If a home buyer makes a down payment of $40,000 on a home appraised at $200,000, the mortgage loan would be for $160,000. The LTV would be calculated by dividing the loan amount ($160,000) by the appraised value ($200,000) multiplied by 100. That makes the LTV ratio 80 percent. The bigger your down payment and the more home equity you have, the lower the LTV ratio.
Some lenders have offered what is called a high-LTV loan, which lets you borrow more than your home is worth. Most high-LTV loans are worth 125 percent of equity. High-LTV loans are categorized as home equity loans, but the amount above your equity is actually unsecured credit, which means that it is not guaranteed. High-LTV loans are considered high risk and may not be available during poor mortgage or real estate market conditions.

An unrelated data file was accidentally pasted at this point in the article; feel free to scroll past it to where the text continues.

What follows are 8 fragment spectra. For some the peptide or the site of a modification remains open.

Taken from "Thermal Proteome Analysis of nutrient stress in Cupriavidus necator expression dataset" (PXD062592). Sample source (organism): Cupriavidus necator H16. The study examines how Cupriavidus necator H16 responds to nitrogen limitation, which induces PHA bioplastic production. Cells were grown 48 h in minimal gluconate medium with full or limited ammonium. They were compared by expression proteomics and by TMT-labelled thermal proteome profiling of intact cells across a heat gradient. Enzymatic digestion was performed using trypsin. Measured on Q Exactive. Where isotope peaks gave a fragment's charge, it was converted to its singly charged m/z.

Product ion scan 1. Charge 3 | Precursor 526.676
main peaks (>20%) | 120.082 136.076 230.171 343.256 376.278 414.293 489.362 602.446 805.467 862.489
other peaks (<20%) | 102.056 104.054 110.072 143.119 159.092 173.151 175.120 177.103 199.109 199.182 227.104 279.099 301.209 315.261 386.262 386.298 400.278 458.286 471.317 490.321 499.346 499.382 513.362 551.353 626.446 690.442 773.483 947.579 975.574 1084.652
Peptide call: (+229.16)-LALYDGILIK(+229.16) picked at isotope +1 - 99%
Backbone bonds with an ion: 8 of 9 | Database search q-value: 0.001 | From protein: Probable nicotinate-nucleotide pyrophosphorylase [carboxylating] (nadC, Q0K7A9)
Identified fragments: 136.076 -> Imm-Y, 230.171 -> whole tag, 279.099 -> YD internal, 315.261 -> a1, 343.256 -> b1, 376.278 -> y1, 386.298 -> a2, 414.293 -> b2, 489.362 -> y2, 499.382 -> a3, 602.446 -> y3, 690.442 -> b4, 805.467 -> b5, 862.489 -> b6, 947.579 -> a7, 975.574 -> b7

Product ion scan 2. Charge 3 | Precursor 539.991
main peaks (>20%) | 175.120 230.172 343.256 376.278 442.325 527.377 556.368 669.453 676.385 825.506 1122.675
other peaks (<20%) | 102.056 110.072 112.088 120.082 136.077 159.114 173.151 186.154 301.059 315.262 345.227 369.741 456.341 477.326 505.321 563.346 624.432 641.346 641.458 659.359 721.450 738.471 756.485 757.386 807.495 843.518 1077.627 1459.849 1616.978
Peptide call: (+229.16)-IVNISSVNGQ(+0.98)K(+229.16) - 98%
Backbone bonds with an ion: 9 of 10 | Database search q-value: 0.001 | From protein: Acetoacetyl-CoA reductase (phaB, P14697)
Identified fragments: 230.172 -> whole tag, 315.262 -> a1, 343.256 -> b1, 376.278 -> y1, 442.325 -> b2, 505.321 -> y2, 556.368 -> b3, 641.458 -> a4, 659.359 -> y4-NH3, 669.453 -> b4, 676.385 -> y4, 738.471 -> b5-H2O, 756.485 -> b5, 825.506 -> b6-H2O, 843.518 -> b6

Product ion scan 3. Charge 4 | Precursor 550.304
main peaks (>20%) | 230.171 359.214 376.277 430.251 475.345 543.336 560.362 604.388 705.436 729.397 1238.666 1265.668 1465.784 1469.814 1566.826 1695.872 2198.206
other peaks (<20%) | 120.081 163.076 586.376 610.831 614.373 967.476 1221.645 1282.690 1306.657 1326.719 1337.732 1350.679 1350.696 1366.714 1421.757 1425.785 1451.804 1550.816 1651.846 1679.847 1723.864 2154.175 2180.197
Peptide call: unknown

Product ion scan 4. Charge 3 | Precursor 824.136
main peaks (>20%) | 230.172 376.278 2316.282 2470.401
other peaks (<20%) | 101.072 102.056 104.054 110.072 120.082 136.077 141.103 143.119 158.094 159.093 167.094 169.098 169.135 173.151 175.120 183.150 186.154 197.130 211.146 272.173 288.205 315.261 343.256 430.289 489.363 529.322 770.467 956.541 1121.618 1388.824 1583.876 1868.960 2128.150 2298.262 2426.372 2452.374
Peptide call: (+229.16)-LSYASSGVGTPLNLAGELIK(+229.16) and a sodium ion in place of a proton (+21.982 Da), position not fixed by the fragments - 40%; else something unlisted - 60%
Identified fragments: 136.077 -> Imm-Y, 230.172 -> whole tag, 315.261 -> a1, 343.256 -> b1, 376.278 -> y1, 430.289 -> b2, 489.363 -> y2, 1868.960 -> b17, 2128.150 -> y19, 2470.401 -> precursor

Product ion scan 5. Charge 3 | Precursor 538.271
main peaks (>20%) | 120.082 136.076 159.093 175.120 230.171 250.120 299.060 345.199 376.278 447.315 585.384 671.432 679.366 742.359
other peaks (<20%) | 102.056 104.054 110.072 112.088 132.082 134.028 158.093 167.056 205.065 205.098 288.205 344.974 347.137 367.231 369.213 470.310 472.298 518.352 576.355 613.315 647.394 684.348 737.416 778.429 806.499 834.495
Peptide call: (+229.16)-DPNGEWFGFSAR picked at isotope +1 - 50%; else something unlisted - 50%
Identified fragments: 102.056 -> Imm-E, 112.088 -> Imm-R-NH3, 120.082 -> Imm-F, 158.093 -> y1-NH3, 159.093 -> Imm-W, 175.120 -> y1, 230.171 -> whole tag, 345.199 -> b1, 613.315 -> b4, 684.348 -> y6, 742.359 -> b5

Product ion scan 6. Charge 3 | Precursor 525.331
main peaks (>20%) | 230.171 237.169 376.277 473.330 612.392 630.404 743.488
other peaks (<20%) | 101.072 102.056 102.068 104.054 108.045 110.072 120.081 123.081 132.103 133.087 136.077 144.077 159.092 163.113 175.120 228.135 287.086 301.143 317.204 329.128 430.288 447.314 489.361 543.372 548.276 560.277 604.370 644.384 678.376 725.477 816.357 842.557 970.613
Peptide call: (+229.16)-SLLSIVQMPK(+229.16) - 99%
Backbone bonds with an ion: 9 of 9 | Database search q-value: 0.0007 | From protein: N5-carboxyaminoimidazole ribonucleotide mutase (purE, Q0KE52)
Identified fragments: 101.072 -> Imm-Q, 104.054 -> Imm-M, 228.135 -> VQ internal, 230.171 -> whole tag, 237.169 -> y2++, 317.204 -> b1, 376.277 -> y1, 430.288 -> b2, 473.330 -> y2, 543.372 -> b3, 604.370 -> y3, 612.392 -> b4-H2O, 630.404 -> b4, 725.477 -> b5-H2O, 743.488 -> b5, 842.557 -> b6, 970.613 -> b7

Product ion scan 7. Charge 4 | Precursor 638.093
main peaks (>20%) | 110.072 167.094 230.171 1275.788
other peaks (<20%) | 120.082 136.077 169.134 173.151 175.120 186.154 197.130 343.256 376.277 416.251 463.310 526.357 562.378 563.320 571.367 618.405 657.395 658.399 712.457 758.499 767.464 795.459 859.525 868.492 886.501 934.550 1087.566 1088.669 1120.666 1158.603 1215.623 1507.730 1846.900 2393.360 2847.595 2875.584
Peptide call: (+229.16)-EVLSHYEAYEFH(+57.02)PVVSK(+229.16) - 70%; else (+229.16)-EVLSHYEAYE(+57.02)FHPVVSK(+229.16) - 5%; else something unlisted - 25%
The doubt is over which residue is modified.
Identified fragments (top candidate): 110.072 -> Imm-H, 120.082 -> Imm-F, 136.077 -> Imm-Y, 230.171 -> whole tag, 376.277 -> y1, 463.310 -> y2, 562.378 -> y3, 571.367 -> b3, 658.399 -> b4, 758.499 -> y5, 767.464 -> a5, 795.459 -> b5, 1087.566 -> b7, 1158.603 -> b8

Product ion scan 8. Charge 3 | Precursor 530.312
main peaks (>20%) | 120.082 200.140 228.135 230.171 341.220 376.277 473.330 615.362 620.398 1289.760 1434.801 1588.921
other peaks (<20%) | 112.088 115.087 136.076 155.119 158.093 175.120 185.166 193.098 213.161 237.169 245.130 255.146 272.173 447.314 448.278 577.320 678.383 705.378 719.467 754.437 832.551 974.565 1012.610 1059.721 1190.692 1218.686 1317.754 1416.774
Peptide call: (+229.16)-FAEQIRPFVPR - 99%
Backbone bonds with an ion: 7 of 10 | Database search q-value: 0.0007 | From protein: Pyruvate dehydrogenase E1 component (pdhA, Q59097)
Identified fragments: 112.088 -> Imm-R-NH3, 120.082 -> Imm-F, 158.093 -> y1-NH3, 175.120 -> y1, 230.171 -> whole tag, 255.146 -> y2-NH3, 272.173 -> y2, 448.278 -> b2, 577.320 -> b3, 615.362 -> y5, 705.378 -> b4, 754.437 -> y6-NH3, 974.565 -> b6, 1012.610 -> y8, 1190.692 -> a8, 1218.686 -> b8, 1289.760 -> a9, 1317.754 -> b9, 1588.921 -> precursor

Low LTV ratios (below 80%) usually enable lower rates for lower-risk borrowers and allow lenders to consider higher-risk borrowers, such as those with low FICO credit scores, large loan amounts, history of previous late payments, high debt-to-income ratios, cash-out requirements, insufficient reserves or no income documentation. Higher LTV ratios are primarily reserved for borrowers with higher credit scores and a satisfactory mortgage history. The full financing, or 100% LTV, is reserved for only the most credit-worthy borrowers and may not be available at all during poor market conditions.
A related term is Combined Loan to Value ratio (CLTV) which considers all loans on the property. LTV only considers the primary loan but CLTV would include any additional loans such as a Home Equity loan or Home Equity Line of Credit (HELOC). So if you have an additional loan your CLTV would be higher than your LTV and would be considered a higher risk.